Tim Critchley – Chief Executive Officer
This fall marks one year since the U.S. adopted the EMV (Europay, MasterCard, and Visa) standard. The roll out has been slow, as retailers and financial institutions must upgrade infrastructures, change processes, obtain accreditations, and educate consumers who are unsure whether to swipe or insert their card at the point of sale. To date, less than one-third of U.S. merchants have the ability to accept chip-based transactions. Those who are not “EMV ready” risk incurring chargeback costs, as the standard has shifted fraud liability to the party who has not adopted chip card technology.
However, a look at the U.K. decade-long usage of chip cards shows some promise for the U.S. From 2004 to 2012, the U.K. experienced a 75-percent decrease in credit card fraud at brick and mortar stores, demonstrating EMV’s positive impact on preventing fraud due to card duplication. But, this hasn’t resulted in fraud decreasing across the board. Fraud has simply shifted elsewhere, and fraudsters who once targeted card-present transactions have migrated to the card-not-present (CNP) channel, including online and mail order/telephone order (MOTO) transactions.
Statistics suggest that despite drops in card-present fraud, CNP fraud continues to rise. Recent data from the Financial Fraud Action UK (FFA UK) unveiled that CNP fraud in the U.K. “skyrocketed” in the first half of 2016. Of the £321.5 million ($392.1 million) consumers lost in that timeframe to payment card fraud, £224.1 million ($273.3 million) was due to CNP fraud.
Canada adopted EMV in 2008, and has had a similar experience to the U.K. From 2008 to 2013, Canada saw a 54 percent decrease in credit card fraud, but a 133 percent increase in CNP fraud. Now, the U.S. appears to be following the same trajectory. Since adopting EMV, the U.S. has experienced an 11 percent growth in CNP fraud. And, by 2020, CNP fraud is expected to reach $7.2 billion, according to a CNBC report. It is also likely that fraud, in general, will climb to $10 billion before EMV chip card migration is complete.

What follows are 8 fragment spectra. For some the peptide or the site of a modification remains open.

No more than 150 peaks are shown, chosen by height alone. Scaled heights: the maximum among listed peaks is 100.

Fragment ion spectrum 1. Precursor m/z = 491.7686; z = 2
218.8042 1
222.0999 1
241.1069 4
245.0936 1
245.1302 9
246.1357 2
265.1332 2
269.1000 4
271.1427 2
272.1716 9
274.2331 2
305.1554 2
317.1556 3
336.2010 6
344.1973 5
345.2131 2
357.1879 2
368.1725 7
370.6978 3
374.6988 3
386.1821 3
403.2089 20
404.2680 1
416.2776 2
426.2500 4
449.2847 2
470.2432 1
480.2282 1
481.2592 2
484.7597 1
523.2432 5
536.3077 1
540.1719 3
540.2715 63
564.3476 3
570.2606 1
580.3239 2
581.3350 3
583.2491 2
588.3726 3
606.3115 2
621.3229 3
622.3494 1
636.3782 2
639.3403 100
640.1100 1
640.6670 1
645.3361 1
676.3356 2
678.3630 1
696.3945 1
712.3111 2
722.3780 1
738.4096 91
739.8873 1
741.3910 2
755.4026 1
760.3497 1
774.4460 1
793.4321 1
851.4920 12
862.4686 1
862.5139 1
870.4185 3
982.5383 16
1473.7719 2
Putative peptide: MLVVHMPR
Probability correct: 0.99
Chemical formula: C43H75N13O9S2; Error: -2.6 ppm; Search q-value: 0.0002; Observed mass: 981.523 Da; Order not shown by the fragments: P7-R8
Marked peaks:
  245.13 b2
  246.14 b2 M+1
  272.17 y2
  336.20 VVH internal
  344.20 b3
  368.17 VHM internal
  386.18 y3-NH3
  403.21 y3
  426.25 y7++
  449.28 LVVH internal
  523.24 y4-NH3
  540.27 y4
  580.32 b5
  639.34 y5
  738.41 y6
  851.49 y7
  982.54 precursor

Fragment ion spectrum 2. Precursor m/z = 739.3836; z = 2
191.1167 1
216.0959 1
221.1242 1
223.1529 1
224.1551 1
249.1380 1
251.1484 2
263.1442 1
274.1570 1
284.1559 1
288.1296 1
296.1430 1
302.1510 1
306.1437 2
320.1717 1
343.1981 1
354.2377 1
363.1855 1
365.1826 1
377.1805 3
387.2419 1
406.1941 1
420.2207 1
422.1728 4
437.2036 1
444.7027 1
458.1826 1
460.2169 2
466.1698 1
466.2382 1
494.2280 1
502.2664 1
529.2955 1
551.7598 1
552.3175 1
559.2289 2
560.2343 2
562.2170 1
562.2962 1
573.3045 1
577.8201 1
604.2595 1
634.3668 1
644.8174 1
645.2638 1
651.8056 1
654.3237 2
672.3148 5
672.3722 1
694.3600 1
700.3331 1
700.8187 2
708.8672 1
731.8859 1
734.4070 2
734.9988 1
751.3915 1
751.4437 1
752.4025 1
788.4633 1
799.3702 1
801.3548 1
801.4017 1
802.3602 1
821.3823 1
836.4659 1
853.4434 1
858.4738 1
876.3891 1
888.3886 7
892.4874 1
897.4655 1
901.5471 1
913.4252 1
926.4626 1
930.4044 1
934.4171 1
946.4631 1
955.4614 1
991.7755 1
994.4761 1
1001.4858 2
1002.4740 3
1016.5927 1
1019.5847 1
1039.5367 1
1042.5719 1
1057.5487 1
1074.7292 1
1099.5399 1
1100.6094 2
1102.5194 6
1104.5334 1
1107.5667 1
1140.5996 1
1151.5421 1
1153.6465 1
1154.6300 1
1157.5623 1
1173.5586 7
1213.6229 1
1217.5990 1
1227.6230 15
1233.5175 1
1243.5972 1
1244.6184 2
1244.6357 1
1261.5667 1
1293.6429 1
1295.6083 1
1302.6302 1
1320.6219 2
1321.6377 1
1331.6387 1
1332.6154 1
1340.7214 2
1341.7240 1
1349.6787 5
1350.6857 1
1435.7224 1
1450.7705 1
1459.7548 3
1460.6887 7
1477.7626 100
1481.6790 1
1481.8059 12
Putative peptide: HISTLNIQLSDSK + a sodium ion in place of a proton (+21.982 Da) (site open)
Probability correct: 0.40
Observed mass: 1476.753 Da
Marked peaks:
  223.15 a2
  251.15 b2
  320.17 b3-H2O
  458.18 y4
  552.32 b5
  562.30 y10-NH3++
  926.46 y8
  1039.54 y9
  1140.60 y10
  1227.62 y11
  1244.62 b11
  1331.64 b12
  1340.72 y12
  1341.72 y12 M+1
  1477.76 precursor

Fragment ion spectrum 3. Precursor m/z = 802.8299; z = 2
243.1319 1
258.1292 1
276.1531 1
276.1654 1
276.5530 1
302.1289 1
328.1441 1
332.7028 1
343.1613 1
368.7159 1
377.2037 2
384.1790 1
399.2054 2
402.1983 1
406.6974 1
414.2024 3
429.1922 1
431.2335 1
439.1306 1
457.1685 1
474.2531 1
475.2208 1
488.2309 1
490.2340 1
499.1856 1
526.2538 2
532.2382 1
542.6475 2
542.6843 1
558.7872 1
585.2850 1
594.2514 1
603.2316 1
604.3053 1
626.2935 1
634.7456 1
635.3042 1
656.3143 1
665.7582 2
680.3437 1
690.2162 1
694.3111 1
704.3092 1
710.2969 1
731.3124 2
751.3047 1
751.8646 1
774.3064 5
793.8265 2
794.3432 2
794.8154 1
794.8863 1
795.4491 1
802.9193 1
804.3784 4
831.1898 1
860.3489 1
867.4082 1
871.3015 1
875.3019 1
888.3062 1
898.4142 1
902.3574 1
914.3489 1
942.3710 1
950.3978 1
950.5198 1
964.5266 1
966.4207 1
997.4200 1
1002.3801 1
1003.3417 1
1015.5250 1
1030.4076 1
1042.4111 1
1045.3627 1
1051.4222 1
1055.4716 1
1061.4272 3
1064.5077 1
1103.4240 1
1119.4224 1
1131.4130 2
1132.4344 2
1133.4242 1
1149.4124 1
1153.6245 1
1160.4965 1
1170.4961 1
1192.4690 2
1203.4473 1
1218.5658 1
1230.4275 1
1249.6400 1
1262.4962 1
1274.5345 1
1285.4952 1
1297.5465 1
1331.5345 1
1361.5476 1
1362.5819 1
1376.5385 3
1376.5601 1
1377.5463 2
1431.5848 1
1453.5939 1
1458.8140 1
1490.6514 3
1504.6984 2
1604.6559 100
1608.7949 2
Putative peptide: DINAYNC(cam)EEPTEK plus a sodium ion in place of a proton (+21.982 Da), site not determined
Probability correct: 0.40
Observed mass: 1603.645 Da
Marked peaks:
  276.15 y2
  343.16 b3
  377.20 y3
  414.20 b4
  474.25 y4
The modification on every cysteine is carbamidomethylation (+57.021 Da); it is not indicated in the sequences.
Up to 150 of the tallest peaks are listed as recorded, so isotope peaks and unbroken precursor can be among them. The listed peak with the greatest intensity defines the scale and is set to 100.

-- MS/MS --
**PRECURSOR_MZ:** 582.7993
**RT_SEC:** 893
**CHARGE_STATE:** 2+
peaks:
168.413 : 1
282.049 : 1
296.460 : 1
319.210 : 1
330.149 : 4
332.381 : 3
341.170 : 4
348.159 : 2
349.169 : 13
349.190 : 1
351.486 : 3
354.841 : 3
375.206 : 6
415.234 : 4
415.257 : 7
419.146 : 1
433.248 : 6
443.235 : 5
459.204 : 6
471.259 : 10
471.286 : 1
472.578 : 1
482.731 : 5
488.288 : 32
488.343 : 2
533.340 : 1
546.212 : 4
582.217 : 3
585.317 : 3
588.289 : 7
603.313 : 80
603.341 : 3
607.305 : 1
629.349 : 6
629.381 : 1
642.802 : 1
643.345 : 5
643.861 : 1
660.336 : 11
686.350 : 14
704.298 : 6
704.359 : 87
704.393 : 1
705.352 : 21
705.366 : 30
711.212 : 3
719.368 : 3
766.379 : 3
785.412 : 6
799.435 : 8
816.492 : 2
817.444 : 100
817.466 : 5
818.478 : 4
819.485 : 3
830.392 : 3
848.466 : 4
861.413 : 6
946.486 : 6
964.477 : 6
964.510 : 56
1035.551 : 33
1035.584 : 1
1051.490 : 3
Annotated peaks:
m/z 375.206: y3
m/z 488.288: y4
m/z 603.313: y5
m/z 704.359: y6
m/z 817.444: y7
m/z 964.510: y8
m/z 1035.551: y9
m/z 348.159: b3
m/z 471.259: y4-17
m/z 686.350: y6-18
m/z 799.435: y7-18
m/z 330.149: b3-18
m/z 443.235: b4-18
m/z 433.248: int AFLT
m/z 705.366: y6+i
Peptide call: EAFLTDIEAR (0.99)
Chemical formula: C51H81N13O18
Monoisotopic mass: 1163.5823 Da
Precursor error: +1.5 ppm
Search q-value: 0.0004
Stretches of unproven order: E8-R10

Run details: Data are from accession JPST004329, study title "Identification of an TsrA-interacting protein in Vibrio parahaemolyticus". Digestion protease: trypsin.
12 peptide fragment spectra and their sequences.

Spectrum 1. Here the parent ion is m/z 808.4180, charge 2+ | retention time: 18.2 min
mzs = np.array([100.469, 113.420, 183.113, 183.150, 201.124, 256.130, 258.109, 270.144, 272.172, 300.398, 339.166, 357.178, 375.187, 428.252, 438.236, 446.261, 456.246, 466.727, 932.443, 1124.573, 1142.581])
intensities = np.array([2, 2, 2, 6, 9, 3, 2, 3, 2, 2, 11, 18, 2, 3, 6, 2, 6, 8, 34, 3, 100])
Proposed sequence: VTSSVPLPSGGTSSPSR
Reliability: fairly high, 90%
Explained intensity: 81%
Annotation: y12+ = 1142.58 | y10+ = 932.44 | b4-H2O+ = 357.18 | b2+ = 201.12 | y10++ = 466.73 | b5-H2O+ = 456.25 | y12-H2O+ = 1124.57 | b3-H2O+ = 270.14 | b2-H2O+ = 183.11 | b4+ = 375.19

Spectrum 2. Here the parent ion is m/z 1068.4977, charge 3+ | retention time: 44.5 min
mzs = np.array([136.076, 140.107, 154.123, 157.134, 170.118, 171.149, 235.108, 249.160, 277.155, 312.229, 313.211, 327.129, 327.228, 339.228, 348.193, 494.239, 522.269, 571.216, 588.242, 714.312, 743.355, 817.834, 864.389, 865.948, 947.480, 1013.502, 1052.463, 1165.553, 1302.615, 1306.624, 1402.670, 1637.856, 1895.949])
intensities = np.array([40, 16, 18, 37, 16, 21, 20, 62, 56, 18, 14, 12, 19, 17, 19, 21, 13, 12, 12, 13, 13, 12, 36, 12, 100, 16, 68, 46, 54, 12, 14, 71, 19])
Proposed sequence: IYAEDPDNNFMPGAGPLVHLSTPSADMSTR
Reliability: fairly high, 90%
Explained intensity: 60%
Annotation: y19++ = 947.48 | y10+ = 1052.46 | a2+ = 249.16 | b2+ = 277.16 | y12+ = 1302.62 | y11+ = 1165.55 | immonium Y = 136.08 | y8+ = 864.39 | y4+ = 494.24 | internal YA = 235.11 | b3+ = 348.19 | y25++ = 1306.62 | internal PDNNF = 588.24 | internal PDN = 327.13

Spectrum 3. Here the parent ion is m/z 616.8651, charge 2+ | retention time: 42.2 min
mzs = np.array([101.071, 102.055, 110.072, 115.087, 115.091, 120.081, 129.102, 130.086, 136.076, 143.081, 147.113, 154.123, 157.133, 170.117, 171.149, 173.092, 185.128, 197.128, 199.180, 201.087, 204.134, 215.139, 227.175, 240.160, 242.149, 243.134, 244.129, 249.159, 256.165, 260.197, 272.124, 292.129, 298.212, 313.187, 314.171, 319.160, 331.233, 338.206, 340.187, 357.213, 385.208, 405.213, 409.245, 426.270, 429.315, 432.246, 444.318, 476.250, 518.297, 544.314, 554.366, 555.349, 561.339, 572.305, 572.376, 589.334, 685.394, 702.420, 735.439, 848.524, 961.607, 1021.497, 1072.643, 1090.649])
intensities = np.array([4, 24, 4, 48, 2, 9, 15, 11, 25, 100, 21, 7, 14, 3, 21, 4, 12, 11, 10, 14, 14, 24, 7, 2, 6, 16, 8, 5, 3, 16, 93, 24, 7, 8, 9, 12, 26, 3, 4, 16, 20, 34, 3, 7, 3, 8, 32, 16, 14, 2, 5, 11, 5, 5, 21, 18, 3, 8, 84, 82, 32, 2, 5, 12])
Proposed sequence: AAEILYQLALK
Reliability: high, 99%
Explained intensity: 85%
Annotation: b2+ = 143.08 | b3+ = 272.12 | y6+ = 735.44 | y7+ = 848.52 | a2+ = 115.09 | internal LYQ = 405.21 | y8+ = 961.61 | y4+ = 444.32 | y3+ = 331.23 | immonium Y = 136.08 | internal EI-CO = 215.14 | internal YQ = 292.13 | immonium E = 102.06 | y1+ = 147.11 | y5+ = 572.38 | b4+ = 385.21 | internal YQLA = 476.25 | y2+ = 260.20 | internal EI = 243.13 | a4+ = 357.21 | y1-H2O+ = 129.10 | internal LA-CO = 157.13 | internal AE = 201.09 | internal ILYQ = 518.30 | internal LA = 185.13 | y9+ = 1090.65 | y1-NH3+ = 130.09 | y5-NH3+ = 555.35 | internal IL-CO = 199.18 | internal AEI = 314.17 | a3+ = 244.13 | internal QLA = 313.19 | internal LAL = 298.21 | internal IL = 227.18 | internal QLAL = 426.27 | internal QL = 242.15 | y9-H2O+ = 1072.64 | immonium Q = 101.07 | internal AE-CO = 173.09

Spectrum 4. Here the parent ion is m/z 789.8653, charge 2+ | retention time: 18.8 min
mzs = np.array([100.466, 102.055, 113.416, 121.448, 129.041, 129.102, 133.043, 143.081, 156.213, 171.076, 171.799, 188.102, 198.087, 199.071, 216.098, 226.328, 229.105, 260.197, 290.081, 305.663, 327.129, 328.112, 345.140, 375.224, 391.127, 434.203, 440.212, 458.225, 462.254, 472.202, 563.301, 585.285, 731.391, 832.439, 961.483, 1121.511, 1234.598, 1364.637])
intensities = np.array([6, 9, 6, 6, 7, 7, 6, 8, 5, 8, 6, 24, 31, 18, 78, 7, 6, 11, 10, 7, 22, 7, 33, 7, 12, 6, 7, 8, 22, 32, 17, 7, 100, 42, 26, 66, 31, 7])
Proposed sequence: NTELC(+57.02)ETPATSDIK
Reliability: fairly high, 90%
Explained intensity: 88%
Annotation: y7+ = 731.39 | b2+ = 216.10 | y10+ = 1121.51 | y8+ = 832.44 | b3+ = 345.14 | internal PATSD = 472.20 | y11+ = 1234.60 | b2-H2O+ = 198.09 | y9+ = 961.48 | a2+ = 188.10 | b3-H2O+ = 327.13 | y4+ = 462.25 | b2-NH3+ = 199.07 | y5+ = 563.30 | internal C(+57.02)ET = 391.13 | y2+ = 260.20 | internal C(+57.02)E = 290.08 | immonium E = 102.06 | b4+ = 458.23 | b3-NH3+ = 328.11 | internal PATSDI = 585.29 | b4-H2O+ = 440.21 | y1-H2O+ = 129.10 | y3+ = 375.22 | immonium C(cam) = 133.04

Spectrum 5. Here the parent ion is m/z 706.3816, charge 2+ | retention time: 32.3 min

While these staggering numbers may be partially attributed to the inherent increase in CNP spending, they serve as a wake-up call for companies to strengthen their fraud prevention efforts. Fortunately, many chip cards are equipped with features that allow for multi-factor authentication. Online merchants can supplement their payment systems’ security with fraud detection software, 3D Secure or tokenization, which does not require the retailer to store sensitive data within its network. These tactics add extra layers of security to online transactions, beyond the traditional three-digit code on the back of card.
In addition to enhancing security for online transactions, Semafone believes merchants should hone in on their call centers – a vital player in CNP transactions, as well as a prime target for MOTO fraud. Retailers, banks and other organizations who take payment card information over the telephone should explore new technologies that can help reduce risks, thwart attacks, keep customer information safe and protect their brand. An EMV chip card alone will not prevent a call center agent or a nearby listener from taking down a customer’s card number for malicious use.
EMV is a viable solution for preventing fraud, but it is not the only answer to the global fraud pandemic. As the U.S. continues to implement the EMV standard, we will continue to monitor its effect on the CNP channel, while helping our customers reduce risk in their call centers.